A subtle change began when Samuel Gershon was back to “Schizophrenia and psycho-pharmacology joint research project of the University of Michigan at the mental hospital in Ypsilanti, Michigan”, after spending eight years in Australia in the company of Trautner et.al. On Gershon with Arthur Yuwiler published first North American publication on lithium.

Meanwhile in 1962, George Winokur at Washington successfully treated a patient with lithium. He had not shown any improvement earlier with chlorpromazine and 18 rounds of ECT.

Now studies on lithium began under the leadership of Gershon. Also mid 1960s Ronald Fieve converted New York State psychiatric Institute into epicenter of research on lithium, and in 1966 published an influential open-label study.

Many more followed. And results were always dramatic


It all led to a large American “lithium underground” army of psychiatrists prescribing lithium. Paul Blachy even made public declaration he would l. prescribe lithium with or without FDA approval. In 1968 at New York University Gershon and his colleagues conducted many studies on lithium. Dr Shopsi also published the first textbook entitled, “Lithium: Its Role in Psychiatric Research and Treatment” in 1973.


Under assault from all sides, FDA approved lithium for treatment of mania in 1970 and approved lithium prophylaxis in 1975. But even today it does not accept lithium prophylaxis in depression despite evidence of its efficacy. For bipolar treatment even today in USA-valproate, antipsychotics and antidepressants are preferred to lithium.



As I end historiography of lithium, one can safely assume it has wonderful efficacy in mania, at higher doses also works well in manic depression and is an effective antidote against recurrence of mania and depression.Also, lithium has proved to be a potent anti-suicidal ideation agent. 


One cannot ask for more properties in one drug.



The cheap lithium available in abundance in nature (cannot be patented by pharma companies) is indubitably the biggest gift of scientists and god in fight against bipolar disorder. It has also saved hundred thousands from causing them self-inflicted-death, and made life of millions bipolar sufferers livable.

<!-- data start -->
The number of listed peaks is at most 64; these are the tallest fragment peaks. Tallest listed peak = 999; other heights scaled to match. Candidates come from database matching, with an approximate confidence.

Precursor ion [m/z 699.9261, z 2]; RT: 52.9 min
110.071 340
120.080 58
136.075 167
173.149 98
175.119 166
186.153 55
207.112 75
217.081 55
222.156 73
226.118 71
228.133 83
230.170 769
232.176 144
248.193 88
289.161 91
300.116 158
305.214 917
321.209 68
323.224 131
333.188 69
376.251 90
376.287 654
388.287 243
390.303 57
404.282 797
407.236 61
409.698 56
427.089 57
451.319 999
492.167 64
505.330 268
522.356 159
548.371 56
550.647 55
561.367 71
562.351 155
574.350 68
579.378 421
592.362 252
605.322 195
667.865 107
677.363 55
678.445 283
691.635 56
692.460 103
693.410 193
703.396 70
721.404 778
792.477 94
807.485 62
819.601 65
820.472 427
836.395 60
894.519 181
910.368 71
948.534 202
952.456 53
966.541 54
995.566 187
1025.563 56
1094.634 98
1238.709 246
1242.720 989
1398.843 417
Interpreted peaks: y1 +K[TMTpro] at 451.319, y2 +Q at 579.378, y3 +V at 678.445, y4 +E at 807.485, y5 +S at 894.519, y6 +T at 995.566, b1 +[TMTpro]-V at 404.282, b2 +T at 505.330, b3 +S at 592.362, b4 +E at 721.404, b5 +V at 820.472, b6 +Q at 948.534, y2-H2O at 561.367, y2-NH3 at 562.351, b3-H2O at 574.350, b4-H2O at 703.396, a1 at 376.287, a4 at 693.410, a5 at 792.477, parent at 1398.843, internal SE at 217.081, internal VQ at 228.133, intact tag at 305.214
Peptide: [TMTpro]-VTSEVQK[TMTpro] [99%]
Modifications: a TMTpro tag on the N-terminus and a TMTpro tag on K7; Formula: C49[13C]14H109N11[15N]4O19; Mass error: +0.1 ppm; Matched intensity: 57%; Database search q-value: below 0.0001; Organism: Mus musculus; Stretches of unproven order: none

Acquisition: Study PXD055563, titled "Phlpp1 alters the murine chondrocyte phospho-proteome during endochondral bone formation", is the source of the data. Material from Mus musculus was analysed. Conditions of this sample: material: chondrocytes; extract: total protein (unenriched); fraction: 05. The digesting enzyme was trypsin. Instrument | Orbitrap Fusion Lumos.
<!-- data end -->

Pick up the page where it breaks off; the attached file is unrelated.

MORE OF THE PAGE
AND THE MYSTERY_ How Lithium Works……

Irrespective of lithium proving wonder drug for bipolar disorder, the medical science is largely clueless- “Why and how does lithium work to keep the insane, sane”. Following is what the author has understood from secondary sources-makes no claim of their accuracy

 The biochemical and physiological effects of lithium is complex, wide-ranging, and probably affect hundreds, if not thou­sands, of genes and gene products. Despite extensive research, the exact mechanism of how lithium works as mood stabilizer is mystery. Evidence suggests lithium might be modulating intra-cellular signaling through inhibition of two intracellular enzymes, ‘inositol monophosphate’ and ‘glycogen synthase kinase’, both in turn regulating protein Kinase C. However, exactly how inhibition of these two enzymes results in ‘mood stabilization’ is unknown. Lithium is also understood to be interacting with serotonin, noradrenaline, glutamate and GABA neurotransmission. Glutamate is an excitatory neurotransmitter and hypothesis is Lithium ‘stabilizes’ glutamate levels, which may explain why lithium is useful in Mania. Also lithium has shown to enhance norepinephrine and serotonin levels in the brain, which could explain its anti-depressant effects.


In  July 7 , 2016 issue of Current Biology, MIT scientists working on worms reported lithium treatment silences activity in neurons that rely on BPNT1, (BPNT1 is a protein already known to be inhibited by lithium and BPNT1 removes phosphate groups from a compound known as PAP, a process critical to maintaining normal cell function. Many human brain cells also depend on this protein). In humans, PAP, which BPNT1 degrades, is usually found in neurons that secrete dopamine, epinephrine, or norepinephrine, which are all neurotransmitters that stimulate brain activity.  It is the first study to show in a multicellular system that the BPNT-1 protein might be the target for lithium’s action and the findings suggest that lithium treatment silences activity in neurons that rely on BPNT1. Researchers believe that though this does not prove how lithium works in humans, it nonetheless provides a very solid experimental foundation for exploring a hypothesis that lithium might have therapeutic effects in specific neurons through inhibition of BPNT1,” Kim says.